Q: If I have retired from work and later on inherit a reasonable sum of cash, can I make a non-concessional contribution into my superannuation fund? OR is that only permitted while I am working, regardless of my age?
A: For the benefit of other readers, I will first explain the meaning of a non-concessional contribution. A non-concessional contribution is a superannuation contribution made from after-tax dollars. Such contributions used to be known as ‘undeducted’ contributions, and they are often described as after-tax contributions. You cannot claim a tax deduction for such a contribution.
If you’re aged 65 or over (but under 75), you can make a non-concessional contribution if you satisfy a work test in the financial year that you contribute. In short, the work test is working 40 hours in any 30-day period in the financial year in which you intend to make Your 2012/2013 guide to non-concessional (after-tax) contributions the contribution.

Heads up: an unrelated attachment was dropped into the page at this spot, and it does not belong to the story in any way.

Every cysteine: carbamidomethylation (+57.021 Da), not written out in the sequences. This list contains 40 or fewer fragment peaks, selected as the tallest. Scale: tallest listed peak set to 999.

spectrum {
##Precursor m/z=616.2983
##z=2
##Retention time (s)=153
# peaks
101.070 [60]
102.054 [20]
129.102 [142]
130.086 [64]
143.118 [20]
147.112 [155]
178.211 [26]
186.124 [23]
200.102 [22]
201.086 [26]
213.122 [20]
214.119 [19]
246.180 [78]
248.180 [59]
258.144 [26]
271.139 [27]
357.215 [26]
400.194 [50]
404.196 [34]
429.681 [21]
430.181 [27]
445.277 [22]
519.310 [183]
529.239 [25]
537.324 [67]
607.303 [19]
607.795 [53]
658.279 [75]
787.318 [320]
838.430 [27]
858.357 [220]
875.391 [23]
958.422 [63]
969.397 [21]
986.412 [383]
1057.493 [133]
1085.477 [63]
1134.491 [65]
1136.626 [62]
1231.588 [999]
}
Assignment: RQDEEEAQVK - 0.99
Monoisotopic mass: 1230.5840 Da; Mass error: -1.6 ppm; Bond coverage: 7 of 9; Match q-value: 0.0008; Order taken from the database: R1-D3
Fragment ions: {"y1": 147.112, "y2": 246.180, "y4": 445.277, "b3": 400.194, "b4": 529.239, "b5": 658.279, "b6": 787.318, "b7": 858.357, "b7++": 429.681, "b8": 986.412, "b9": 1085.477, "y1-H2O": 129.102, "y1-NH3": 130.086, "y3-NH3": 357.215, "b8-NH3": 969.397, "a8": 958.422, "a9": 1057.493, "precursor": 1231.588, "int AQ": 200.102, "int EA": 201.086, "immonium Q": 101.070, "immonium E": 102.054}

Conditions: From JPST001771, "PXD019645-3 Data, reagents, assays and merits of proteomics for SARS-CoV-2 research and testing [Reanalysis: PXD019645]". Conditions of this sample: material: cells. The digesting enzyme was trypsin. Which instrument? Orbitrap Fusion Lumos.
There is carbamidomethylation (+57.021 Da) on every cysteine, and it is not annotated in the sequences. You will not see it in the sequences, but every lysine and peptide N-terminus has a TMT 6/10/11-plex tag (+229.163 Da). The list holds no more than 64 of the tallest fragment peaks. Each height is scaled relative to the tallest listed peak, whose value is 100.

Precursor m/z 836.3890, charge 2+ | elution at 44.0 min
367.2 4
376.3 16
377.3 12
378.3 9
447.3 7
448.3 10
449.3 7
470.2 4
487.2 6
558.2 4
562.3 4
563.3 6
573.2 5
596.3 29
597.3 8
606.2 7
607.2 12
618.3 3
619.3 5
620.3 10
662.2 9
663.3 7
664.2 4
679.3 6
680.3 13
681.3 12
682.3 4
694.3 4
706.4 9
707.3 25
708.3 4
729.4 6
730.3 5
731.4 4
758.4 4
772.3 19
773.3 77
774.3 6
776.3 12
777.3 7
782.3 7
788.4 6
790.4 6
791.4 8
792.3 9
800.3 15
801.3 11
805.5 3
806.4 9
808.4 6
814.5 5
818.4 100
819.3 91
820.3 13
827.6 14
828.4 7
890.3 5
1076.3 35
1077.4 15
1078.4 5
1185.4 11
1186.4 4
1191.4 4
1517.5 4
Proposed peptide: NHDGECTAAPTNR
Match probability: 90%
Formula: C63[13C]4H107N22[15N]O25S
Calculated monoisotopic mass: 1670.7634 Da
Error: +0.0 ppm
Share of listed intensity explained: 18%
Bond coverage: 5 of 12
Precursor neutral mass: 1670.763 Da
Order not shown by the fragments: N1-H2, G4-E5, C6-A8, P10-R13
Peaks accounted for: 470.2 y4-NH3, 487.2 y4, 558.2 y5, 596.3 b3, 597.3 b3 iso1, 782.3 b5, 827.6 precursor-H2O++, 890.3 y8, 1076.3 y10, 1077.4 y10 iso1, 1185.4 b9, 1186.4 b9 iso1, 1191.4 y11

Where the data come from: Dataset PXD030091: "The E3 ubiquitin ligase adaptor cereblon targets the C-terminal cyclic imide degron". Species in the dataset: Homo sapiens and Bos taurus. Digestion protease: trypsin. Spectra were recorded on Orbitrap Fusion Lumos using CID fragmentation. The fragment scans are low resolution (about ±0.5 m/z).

Anyone under the age of 65 can make a non-concessional contribution to a superannuation fund whether they’re employed, self-employed or not employed. Note that the original source of the cash, such as an inheritance or tatts lotto win or employment income, is irrelevant.
If you’re aged 75 or over, you can no longer make super contributions. You can make super contributions up to the age of 74 (except when you make a contribution after turning 75, and you ensure that the contribution is made before the 28th day of the month following the month in which you turn 75).
Note: The bring-forward rules that permit an individual to make up to $450,000 (rather than $150,000) (for the 2012/2013 year) in non-concessional contributions in one year, only apply to individuals under the age of 65.
I explain the contribution rules in more detail in the ‘Boost your super’ section of our website (see tab at the top of the page). In particular you may find the following articles useful: